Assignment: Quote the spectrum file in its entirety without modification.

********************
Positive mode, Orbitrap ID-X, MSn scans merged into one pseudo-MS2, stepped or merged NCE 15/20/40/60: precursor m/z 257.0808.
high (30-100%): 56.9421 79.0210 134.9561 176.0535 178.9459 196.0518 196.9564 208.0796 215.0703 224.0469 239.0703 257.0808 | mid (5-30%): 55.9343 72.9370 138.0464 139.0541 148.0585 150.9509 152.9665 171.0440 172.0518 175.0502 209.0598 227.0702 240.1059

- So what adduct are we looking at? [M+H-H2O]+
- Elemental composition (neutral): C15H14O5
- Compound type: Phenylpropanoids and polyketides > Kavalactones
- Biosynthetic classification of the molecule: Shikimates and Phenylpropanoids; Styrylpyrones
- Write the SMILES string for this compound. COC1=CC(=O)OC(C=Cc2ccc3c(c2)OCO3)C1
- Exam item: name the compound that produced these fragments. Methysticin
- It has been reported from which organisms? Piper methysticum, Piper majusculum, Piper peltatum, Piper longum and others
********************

Positive mode, Orbitrap ID-X, MSn scans merged into one pseudo-MS2, stepped or merged NCE 15/20/40/60: precursor m/z 257.0808.
high (30-100%): 56.9421 79.0210 134.9561 176.0535 178.9459 196.0518 196.9564 208.0796 215.0703 224.0469 239.0703 257.0808 | mid (5-30%): 55.9343 72.9370 138.0464 139.0541 148.0585 150.9509 152.9665 171.0440 172.0518 175.0502 209.0598 227.0702 240.1059

- So what adduct are we looking at? [M+H-H2O]+
- Elemental composition (neutral): C15H14O5
- Compound type: Phenylpropanoids and polyketides > Kavalactones
- Biosynthetic classification of the molecule: Shikimates and Phenylpropanoids; Styrylpyrones
- Write the SMILES string for this compound. COC1=CC(=O)OC(C=Cc2ccc3c(c2)OCO3)C1
- Exam item: name the compound that produced these fragments. Methysticin
- It has been reported from which organisms? Piper methysticum, Piper majusculum, Piper peltatum, Piper longum and others